Interview Date: November 26, 2011
Experiences: U.S. Air Force, Cannery work, Teamster Representative
California’s history is such a vast topic that involves so many people, it is hard to not know someone who has taken part in it. This paper focuses on the story of one of those many people. All the following is from an interview with Richard Espino, my grandfather, on November 26, 2011 except as noted.
Born April 3, 1933 Richard Cecena Espino was born in Dinuba, California. Richard has fond memories of Dinuba, a small agriculture town, 180 miles south of San Jose. He remembers playing ball in front of their house with his brothers after school till dark and hanging out with close friends. Richard’s family consisted of six brothers and four sisters. His father was a “comical” man with a friendly personality. Richard cannot even remember a time when his father was truly angry. On the other hand, his mother was a quiet woman and communicated more often with her daughters than her sons. Although they were a large and poor family, Richard says that the relationships between the family were “very good” and that his parents almost never argued.
In the interview, Richard mentions that his house was a “tiny shack”that consisted of 3 small bedrooms and a small kitchen. He also spoke of a wood stove that his family used to cook their meals and heat the house during the winter.He talked about how he would have to help his father chop wood while the others played, something he did not enjoy. He also reminisces on times when his father would take him quail hunting, a more fun filled event.
Richard’s living conditions and early life were neither fancy nor glamorous. He shared a room with his five brothers and only had mattresses on the floor to sleep on. The only people to have a room to themselves were his mother and father. He would never have friends over on the weekends since their home could not accommodate more people than what it already had. Instead he, his brothers, and his best friend Manuel Diez would go to the local high school and plays sports all day. Although baseball was his personal favorite, he also enjoyed basketball and football. Since they could not afford a ball, they would make a ball out of old rags and tape. Also they would have to make their own toys out of various items they could find. They were so poor, Richard never had a birthday party but he does recall the time that his mother gave him a dime to buy himself a cupcake, his only “real birthday party” as a child.
As Richard grew up, things changed. His childhood friends were drafted into the Korean War and the others just went their separate ways. Girls became a priority and work became an even bigger one. He would pick cotton and any kind of fruit that grew locally. There was plenty of fruit to be picked, making that Richard’s main job from childhood to early adulthood. He remembers the heavy lifting of the watermelons and tossing them to another worker and going home with a sore
Richard remembers that night very clearly. In the family, there is much speculation about how
All seemed well in the lives of the new couple. But many of Richard’s brothers and friends had been drafted into the Korean War. On June 25, 1950 “at 11 a.m. North Korea announced a formal declaration of war and what is now known as "The Korean War" officially began.” (korean-war.com) Richard did not want to join the army but knew that his services were required. In 1952, Richard signed up to join the United States Air Force. Shortly after he was sent to Parks Air force Base, a large facility in Pleasanton, California. “It was built as a Navy Base during World War II, and was commissioned Jan. 19, 1943.” (militarymuseum.org) “After closing in 1946, Camp Parks sat unused until the Air Force established a basic training center in 1951 and became known as Parks Air Force Base.” (militarymuseum.org) Richard enjoyed his time at Parks. He got “three good meals” and was able to go home on the weekends to visit Carmen, who was now expecting their first child. One memory Richard has of Parks involved the only other Mexican man at the base. Richard remembers that before the privates were allowed to leave the base for the week- end, the sergeants would check the barracks and the privates themselves to make sure every- thing was clean and in tip top shape. All the privates lined up for his flight ready to be inspected and ready to go home. But they wouldn’t be leaving. According to Richard, “this fat Mexican” had a dirty shirt on and as a result no one was allowed to leave. “They punished all of us. We just stayed there and cleaned up all around the barracks.” Luckily this was not a reoccurring event. Having no other way of getting back to San Jose, Richard would hitch hike all the way back home to see Carmen and hitchhike back to Parks. Later he was transferred to Hamilton Air Force Base, south of Novato, California. He was not at Hamilton for long.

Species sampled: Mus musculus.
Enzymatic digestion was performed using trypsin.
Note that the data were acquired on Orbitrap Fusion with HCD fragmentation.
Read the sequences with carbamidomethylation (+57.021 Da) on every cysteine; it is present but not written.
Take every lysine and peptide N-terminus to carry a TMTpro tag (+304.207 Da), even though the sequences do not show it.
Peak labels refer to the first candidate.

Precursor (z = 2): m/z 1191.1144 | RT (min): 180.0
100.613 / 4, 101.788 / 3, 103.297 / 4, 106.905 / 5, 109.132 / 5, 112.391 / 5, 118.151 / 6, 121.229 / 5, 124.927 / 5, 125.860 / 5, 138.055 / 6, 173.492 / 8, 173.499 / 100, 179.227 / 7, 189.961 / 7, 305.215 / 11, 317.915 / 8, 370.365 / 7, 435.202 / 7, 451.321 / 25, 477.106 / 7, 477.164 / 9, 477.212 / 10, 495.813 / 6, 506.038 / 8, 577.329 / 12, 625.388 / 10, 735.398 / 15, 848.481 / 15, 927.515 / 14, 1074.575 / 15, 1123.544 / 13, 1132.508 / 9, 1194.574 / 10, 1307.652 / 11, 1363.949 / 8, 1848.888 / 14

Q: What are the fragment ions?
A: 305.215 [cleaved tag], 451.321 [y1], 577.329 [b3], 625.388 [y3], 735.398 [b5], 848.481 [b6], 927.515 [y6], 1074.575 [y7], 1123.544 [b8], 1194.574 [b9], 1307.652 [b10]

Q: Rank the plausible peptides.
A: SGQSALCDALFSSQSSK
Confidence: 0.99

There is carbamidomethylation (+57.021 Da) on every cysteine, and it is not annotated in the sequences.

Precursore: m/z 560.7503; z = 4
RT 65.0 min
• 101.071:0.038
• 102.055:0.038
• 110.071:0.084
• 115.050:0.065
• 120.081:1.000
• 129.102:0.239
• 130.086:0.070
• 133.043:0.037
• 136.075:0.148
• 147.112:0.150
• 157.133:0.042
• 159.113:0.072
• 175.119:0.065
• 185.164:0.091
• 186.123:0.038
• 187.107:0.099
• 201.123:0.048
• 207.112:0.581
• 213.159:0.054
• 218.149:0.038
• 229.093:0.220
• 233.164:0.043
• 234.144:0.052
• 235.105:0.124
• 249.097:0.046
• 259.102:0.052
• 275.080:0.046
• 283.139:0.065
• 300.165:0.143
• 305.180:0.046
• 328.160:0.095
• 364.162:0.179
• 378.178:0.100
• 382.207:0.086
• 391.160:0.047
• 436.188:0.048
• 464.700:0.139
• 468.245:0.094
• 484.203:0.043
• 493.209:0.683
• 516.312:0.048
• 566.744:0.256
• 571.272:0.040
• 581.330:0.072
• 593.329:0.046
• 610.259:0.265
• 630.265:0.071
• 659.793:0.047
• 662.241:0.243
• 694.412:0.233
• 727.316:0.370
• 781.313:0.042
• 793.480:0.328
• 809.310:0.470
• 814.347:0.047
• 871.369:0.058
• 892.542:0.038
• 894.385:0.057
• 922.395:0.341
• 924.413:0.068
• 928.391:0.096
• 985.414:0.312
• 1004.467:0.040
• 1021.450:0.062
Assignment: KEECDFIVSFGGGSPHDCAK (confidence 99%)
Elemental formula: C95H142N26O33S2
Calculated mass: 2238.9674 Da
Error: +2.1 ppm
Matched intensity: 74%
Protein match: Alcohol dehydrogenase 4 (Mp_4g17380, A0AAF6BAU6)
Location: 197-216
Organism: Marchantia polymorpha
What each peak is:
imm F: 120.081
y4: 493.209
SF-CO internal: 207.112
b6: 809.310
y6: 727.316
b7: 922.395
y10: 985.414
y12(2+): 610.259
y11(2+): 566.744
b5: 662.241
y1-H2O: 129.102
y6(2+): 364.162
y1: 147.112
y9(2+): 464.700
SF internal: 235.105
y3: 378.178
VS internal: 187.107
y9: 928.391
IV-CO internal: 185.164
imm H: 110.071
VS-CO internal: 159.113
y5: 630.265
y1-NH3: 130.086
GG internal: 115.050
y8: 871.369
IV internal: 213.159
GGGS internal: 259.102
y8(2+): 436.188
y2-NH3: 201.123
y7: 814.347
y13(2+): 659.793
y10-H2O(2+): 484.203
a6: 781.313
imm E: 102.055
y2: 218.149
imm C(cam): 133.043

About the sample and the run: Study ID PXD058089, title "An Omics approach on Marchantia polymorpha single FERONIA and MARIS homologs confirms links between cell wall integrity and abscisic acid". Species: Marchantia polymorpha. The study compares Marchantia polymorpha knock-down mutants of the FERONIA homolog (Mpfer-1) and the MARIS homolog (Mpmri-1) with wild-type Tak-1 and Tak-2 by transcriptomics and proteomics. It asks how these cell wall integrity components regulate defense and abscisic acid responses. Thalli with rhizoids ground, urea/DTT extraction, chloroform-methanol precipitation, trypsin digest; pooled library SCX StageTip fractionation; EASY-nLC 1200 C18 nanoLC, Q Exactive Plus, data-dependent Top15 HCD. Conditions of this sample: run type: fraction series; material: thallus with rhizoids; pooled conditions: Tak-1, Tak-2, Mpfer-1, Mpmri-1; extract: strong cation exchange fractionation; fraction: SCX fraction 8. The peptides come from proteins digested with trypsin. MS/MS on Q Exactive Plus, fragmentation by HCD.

After about a year and a half of service, Richard and Carmen’s first child, Richard Junior, was born. But Carmen became ill and would often have seizures. Being a stay at home mom with nobody to help her, raising a child alone was very difficult. Richard became very worried and would go to the church located at Hamilton Base and pray. During a visit at the church, a chaplain asked what troubled Richard. He explained the situation at home and how Carmen was very sick. The chaplain was troubled by this as well and told Richard that he “should be home”. Richard remembers that the chaplain “gave me a letter saying that I should be discharged and I should be home taking care of my family. So I was discharged.” Richard was a free man and would be hitch hiking back home for the last time.